Members of the European Parliament have called on the 11 EU countries, including Bulgaria, that have not yet ratified the Istanbul Convention, to do so.
The call was made a few days after Bulgaria’s Cabinet revoked its approval of the Istanbul Convention and withdrew it from ratification in Parliament, saying that it wanted to await the Constitutional Court’s opinion on the Convention.
In Bulgaria, the Istanbul Convention has been the subject of a negative campaign by conservative forces and its adoption is opposed by the United Patriots, the minority partner in the coalition government.
The Istanbul Convention, the most comprehensive international treaty on fighting violence against women, was adopted by the Council of Europe in 2011. It entered into force in August 2014 and was signed by the EU in June 2017.
According to the European Commission, one in three women in the EU has been a victim of physical and/or sexual violence since the age of 15, over half of women have experienced sexual harassment and one in 20 has been raped.
The countries that have not yet adopted the convention are Bulgaria, Croatia, Czech Republic, Greece, Hungary, Ireland, Latvia, Lithuania, Luxembourg, Slovakia and the United Kingdom.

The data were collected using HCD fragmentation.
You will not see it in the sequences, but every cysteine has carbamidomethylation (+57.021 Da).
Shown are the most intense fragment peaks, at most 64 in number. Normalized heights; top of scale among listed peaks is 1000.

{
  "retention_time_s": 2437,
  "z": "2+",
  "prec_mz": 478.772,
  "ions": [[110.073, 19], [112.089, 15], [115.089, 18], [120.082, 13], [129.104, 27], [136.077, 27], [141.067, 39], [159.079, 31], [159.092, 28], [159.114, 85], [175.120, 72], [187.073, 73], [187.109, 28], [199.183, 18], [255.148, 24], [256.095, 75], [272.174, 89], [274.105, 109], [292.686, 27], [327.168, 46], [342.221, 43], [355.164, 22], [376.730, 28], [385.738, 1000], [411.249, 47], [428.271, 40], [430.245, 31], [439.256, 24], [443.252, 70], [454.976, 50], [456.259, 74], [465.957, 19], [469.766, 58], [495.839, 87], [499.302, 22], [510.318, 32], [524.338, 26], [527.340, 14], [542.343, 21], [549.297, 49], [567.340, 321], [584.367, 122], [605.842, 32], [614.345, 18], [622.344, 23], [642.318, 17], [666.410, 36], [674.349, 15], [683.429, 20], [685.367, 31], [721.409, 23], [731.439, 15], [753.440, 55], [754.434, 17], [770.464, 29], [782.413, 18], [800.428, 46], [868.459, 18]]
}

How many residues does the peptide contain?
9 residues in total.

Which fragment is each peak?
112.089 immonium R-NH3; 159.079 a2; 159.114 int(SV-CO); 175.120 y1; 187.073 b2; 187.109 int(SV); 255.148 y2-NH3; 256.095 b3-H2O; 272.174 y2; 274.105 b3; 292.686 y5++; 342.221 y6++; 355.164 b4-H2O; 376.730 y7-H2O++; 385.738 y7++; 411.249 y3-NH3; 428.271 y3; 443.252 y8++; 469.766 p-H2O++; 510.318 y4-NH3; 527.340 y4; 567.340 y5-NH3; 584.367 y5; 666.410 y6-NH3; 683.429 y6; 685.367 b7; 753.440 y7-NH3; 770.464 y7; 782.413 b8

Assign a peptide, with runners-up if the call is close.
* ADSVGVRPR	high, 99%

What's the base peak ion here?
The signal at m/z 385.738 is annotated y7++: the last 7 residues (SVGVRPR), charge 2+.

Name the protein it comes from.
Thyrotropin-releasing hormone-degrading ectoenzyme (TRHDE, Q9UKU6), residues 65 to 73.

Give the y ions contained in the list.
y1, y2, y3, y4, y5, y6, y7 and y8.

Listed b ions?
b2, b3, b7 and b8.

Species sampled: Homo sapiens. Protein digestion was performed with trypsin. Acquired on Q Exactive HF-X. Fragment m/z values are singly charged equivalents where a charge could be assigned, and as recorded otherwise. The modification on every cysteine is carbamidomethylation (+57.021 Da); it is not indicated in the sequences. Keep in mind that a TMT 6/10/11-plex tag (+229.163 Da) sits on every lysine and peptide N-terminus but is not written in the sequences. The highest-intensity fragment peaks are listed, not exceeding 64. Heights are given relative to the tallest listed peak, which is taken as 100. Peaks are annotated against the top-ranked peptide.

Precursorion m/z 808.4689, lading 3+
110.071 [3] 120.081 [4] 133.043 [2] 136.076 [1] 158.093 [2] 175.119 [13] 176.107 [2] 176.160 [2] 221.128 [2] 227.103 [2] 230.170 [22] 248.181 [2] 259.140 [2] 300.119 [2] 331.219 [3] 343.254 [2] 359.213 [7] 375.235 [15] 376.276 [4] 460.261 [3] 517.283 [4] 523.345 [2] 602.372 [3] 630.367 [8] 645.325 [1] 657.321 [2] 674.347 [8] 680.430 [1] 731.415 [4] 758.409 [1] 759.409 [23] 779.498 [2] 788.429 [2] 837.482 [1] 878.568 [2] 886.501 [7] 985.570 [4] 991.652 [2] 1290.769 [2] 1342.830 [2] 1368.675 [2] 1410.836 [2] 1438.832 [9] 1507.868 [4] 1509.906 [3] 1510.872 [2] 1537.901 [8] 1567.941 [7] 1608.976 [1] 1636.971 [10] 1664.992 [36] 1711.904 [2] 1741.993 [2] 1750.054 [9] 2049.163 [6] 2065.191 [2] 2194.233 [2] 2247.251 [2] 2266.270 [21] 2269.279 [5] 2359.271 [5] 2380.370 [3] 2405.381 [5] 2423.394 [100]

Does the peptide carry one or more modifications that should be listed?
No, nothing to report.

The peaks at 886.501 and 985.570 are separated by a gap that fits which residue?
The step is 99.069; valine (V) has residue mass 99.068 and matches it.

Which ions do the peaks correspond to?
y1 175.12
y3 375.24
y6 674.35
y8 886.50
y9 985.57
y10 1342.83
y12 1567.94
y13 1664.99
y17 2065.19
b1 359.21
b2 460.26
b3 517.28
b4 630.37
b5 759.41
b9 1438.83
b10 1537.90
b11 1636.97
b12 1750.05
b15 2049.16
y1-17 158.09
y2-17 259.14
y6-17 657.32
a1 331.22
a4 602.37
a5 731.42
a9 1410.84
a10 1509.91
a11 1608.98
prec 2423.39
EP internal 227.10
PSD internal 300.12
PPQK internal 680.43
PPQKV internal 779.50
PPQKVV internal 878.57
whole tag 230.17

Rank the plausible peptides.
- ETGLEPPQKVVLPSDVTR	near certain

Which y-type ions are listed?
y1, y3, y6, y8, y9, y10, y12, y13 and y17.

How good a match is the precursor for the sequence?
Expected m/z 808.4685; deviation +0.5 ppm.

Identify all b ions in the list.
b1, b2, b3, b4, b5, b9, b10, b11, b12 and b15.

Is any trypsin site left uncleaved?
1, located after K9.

A European Parliament statement noted that during the debate, a vast majority of MEPs regretted the fact that these countries (including Bulgaria, which is currently holding the Council Presidency) fail to consider the Convention as the best available instrument when it comes to fighting violence against women.
They emphasised that reluctance to ratify the text was often based on misconceptions and misleading arguments regarding how the word “gender” is used in the Convention. They urged the EU Commission and the Council to take tangible action to help all member states to ratify the text as quickly as possible.
The statement said that some MEPs expressed fierce opposition to what they consider “the ideological baggage” of the text and its definition of gender. They rejected the idea that the EU has any competence on the issue and called for respecting “the internal order of every society”.
European Commission vice-president Andrus Ansip reiterated that the Convention was about preventing violence against women, without any other hidden purpose, and hoped that member states that still have doubts about fully implementing the Convention will consider its fundamental purpose: supporting female victims of violence.